Congress Is Demanding Jeff Bezos Explain Amazon’s ‘Possibly Criminally False’ Statements

The surprise request follows a report saying the company used business intelligence gleaned from third-party sellers in developing its own competing products.
May 1, 2020, 2:59pm
The surprise request from the bipartisan group follows a report saying that the company used business intelligence gleaned from third-party sellers.

WASHINGTON — Congress members from both parties are demanding Amazon CEO Jeff Bezos appear to explain previous sworn statements by a top Amazon lawyer about business practices that may have been “criminally false or perjurious.”

The surprise request from the bipartisan group follows a report in the Wall Street Journal in April saying the company used business intelligence gleaned from third-party sellers operating through Amazon in developing its own competing products, the members said in a letter released Friday morning.

The letter represents the latest setback for the digital retail behemoth, which has been beset by criticism over safety practices at its warehouses during the coronavirus pandemic and its attempts to discredit one of its own workers who spoke out in protest.

“If the reporting in the Wall Street Journal article is accurate, then statements Amazon made to the Committee about the company’s business practices appear to be misleading, and possibly criminally false or perjurious,” said the letter, signed by a diverse group from both parties, including the prominent Democratic chairman of the House Judiciary Committee Jerry Nadler (D-N.Y.) and provocative Republican firebrand Matt Gaetz (R-Fla.).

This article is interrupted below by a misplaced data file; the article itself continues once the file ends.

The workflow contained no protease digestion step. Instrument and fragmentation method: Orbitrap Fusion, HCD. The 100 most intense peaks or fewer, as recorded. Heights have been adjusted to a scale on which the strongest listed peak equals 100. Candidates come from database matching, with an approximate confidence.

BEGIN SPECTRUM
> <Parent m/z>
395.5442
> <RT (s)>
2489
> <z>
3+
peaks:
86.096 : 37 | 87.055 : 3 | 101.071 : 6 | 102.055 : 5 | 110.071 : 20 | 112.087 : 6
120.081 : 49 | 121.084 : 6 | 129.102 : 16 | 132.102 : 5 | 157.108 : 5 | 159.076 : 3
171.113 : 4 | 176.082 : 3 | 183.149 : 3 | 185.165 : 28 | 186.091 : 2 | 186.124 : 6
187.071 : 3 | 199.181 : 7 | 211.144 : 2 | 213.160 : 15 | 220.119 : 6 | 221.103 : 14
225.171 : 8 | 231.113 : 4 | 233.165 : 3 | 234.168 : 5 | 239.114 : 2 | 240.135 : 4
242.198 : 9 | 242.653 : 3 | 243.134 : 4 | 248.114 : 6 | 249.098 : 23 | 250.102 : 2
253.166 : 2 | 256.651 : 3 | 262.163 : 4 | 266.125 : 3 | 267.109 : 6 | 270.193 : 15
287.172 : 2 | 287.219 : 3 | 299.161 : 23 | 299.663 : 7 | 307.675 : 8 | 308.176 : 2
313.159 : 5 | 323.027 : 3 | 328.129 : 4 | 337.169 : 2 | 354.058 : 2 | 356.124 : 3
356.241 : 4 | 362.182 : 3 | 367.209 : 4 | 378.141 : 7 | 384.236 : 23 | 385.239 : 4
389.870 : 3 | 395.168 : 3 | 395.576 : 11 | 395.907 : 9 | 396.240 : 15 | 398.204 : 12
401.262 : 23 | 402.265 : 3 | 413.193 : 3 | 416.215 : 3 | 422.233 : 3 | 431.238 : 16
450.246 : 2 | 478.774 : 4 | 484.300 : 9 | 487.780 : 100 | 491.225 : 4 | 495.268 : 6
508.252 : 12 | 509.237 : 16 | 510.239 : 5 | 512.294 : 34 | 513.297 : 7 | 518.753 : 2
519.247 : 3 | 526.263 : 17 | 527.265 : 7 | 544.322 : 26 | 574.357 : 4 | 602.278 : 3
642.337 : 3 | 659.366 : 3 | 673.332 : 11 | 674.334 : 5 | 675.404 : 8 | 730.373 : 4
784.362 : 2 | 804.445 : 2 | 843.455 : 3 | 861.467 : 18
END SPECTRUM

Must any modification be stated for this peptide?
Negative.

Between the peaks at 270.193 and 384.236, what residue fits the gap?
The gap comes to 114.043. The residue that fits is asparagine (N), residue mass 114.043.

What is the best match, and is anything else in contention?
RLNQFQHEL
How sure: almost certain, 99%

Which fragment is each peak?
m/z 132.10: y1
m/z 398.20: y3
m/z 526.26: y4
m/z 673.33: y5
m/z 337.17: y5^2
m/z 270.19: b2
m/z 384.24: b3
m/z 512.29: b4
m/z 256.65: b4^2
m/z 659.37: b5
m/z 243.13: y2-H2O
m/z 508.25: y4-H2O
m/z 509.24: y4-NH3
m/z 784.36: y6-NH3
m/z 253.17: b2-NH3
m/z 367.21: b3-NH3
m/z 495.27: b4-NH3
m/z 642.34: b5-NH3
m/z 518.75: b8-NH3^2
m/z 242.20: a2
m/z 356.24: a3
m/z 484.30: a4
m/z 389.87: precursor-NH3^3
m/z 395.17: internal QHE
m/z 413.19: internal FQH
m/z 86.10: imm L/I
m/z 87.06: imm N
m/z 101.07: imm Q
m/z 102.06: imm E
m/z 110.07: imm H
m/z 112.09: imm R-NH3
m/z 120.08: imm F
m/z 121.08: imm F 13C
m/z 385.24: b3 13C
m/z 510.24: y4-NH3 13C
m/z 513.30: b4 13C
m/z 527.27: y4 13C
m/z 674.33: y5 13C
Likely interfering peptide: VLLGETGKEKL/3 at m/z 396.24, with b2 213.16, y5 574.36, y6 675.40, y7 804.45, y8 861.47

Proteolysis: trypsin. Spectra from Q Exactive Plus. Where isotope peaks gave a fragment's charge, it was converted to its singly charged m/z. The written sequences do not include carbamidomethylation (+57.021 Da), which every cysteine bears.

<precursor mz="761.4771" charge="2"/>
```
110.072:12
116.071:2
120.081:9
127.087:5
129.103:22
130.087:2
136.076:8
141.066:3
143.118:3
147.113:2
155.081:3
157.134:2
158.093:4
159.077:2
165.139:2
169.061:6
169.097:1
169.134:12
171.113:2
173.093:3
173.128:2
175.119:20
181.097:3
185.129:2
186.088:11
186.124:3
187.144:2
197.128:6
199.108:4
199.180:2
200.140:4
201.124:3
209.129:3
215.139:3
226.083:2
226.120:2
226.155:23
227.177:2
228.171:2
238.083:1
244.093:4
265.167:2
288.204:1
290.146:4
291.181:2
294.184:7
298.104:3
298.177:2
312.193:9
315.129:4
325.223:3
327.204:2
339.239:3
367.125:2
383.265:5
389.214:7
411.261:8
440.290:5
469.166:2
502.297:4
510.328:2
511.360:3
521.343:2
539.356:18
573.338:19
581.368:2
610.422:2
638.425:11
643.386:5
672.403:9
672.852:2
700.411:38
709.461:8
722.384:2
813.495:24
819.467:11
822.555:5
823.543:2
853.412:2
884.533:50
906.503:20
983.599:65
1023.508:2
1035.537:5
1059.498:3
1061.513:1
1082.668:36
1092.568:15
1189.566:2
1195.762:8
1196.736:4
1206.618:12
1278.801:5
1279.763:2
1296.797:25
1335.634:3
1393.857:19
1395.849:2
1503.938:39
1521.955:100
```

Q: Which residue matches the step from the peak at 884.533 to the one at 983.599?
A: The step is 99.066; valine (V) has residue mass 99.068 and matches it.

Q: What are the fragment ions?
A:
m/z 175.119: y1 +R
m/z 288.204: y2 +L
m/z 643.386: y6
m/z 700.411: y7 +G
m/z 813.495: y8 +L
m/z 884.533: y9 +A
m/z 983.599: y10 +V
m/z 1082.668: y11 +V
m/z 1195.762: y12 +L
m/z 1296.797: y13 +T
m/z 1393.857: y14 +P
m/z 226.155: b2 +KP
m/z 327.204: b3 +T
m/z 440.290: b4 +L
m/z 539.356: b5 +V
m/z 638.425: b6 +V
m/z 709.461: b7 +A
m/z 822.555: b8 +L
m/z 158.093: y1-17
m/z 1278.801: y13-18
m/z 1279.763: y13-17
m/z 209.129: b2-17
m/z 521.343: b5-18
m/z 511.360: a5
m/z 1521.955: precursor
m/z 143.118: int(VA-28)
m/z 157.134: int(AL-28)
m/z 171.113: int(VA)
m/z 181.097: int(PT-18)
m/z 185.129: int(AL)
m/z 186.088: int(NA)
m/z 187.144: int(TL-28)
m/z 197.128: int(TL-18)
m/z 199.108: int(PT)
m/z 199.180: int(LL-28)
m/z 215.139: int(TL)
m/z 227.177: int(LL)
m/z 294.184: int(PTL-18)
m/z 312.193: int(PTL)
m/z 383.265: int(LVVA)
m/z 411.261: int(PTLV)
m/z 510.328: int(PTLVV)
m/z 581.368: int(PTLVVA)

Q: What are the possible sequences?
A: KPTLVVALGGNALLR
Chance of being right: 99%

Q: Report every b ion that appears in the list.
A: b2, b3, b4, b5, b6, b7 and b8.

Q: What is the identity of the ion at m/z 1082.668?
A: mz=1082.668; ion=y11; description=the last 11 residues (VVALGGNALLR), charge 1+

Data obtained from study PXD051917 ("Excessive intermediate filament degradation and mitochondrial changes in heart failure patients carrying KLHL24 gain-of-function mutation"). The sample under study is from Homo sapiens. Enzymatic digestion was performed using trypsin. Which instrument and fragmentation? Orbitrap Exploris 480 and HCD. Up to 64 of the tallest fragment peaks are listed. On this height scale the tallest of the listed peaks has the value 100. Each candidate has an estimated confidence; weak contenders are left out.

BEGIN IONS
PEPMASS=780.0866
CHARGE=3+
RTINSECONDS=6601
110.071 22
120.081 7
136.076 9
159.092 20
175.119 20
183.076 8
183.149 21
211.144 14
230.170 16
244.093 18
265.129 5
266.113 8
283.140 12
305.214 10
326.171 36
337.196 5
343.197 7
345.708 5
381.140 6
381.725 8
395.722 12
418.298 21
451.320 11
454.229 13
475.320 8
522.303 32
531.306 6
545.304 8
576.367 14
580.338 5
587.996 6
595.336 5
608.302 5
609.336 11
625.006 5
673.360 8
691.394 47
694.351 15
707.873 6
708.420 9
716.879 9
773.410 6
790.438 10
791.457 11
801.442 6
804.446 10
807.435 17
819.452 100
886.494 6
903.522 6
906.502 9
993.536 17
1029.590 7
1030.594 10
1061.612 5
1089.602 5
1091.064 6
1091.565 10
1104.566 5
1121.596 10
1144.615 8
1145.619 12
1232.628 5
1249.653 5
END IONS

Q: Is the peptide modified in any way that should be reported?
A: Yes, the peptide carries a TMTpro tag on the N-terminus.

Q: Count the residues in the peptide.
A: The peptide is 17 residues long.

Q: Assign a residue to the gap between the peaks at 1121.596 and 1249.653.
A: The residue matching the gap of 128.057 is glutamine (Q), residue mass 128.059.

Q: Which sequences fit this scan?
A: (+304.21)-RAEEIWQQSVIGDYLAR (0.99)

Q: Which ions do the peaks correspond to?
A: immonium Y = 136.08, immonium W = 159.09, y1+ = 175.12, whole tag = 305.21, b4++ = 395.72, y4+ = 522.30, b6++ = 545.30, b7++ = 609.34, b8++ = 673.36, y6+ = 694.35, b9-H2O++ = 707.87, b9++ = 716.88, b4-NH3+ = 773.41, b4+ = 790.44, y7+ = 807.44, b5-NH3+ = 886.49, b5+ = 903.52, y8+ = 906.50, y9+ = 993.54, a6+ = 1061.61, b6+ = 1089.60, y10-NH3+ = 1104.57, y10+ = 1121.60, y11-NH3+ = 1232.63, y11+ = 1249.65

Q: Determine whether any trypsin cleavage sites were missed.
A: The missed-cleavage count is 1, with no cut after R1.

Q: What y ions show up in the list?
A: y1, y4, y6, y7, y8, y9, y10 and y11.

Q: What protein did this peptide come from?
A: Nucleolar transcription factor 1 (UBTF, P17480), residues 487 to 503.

“Amazon's associate general counsel, Nate Sutton, denied the company did this during his sworn testimony before the Antitrust Subcommittee last July,” they wrote.

Sutton testified about Amazon’s business practices in July amid a House investigation into the company’s role in the digital marketplace. Now, the representatives are demanding Bezos personally appear to explain what’s going on.

“In light of our ongoing investigation, recent public reporting, and Amazon’s prior testimony before the Committee, we expect you, as Chief Executive Officer of Amazon, to testify before the Committee,” the letter read.

A subpoena might be coming if Bezos refuses.

“Although we expect that you will testify on a voluntary basis, we reserve the right to resort to compulsory process if necessary,” they wrote.

Cover: Washington Post owner Jeff Bezos talks during a ceremony near the Saudi Arabia consulate in Istanbul, Wednesday, Oct. 2, 2019. (AP Photo/Lefteris Pitarakis)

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